And that's a pity. The survey is, to be sure, mostly aimed at things the Reserve Bank, more than anyone else, would most like to know, and it's not tailored for mass consumption. From the RB's perspective, they are especially interested in inflation expectations, and in people's perception of whether monetary policy is a stimulus or a brake on the economy. On the latter point, you might think that there couldn't be a great deal of debate on the stance of policy - either the Reserve Bank is aiming to boost activity, or it's aiming to slow things down, and by and large the Bank tells you where it is at - but at the end of the day, what some policy authority intends may not match up at all well with what its target constituency is actually experiencing. And as we'll see in a moment, its target constituency has mixed views.

So here (given that I'd bet a dollar or two the mainstream media haven't covered it) is what the latest Reserve Bank survey is telling us.

You can see it for yourself here, but before we go there I should disclose upfront that I'm one of the respondents to this survey. In passing, this might be a bit presumptuous, and the Reserve Bank might have its own reasons for the people it asks, but the number of people the Bank consults is getting a bit on the thin side. In this latest survey. they sent out 117 questionnaires, and got 71 responses back. That's not awful, but it's not fully covering the waterfront, either. If you think your view is as good as anyone else's, why don't you have a word with the RB about participating? Get in touch with Mike Hannah, their PR guy. Tell him I sent you. When he's finished laughing, he might still add you to the survey panel.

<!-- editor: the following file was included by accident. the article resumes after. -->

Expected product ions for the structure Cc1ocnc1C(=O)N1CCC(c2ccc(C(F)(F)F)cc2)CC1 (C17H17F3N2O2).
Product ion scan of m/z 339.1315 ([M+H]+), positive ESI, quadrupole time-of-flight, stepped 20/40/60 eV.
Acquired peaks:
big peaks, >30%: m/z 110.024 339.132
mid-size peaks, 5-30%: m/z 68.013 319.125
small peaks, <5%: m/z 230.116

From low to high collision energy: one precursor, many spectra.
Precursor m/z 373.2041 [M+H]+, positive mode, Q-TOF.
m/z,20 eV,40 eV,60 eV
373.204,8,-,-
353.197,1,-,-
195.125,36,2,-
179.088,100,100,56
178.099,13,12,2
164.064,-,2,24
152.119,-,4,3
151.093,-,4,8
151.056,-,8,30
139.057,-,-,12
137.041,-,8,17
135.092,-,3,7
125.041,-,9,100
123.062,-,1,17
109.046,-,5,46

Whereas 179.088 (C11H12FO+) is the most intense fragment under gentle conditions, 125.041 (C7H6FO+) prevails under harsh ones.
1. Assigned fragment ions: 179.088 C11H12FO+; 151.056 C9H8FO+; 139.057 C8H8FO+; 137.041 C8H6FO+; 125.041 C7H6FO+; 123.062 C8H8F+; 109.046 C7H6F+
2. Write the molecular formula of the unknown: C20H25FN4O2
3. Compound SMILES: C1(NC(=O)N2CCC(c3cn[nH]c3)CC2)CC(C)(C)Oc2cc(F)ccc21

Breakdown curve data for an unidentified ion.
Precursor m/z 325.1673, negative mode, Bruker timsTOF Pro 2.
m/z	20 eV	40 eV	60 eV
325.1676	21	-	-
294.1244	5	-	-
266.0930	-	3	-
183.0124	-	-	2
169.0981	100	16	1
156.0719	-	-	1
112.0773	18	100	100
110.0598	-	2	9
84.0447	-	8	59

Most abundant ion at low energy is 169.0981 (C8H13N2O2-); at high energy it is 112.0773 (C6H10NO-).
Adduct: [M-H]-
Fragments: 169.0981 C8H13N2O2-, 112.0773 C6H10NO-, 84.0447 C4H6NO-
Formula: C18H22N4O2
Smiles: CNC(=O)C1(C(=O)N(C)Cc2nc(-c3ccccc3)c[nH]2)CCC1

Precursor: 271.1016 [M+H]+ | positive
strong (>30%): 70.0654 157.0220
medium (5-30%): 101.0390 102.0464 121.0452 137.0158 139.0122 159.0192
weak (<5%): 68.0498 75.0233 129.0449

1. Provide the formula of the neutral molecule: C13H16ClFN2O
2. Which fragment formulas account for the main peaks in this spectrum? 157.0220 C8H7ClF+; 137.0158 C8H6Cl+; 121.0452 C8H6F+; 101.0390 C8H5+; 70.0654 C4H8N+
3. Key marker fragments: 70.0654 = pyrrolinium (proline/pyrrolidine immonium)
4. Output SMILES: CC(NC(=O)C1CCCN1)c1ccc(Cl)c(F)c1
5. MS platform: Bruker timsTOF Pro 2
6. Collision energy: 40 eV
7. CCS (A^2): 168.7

Where was I? Oh yes - the latest survey results. Four things.

One, we don't have a generalised inflation problem. Whether you look at the immediate inflation outlook, or 1 or 2 years ahead, the answer comes out the same. People expect inflation to fall, and to be well within the RB's 1-3% inflation target.

Two, and despite the benign inflation outlook, people expect monetary policy to become a bit tighter. That could be for lots of reasons. Many people might reckon (rightly) that we needed lower interest rates in the wake of the Canterbury earthquakes - the RB was quite explicit at the time about providing support to the economy, as an insurance policy, to help us through the impact - but equally, now that it's obvious that the economy is on an upswing, that insurance policy is no longer needed. It's possible, too, that respondents to the survey have some sympathy with the Bank's concerns about frothy housing markets.

Three, people have differing views about the current orientation of monetary policy. Before I tell you what the survey says, what's your own perception of the stance of monetary policy - easy? middle of the road?  tough? If you found that an easy question to answer, that's fine, but you may be missing something:  the respondents to the latest survey didn't find it an easy question to answer at all. They were all over the place: just over a quarter of them thought monetary policy was tight, 15% thought it was neutral, 60% (give or take) thought it was easy.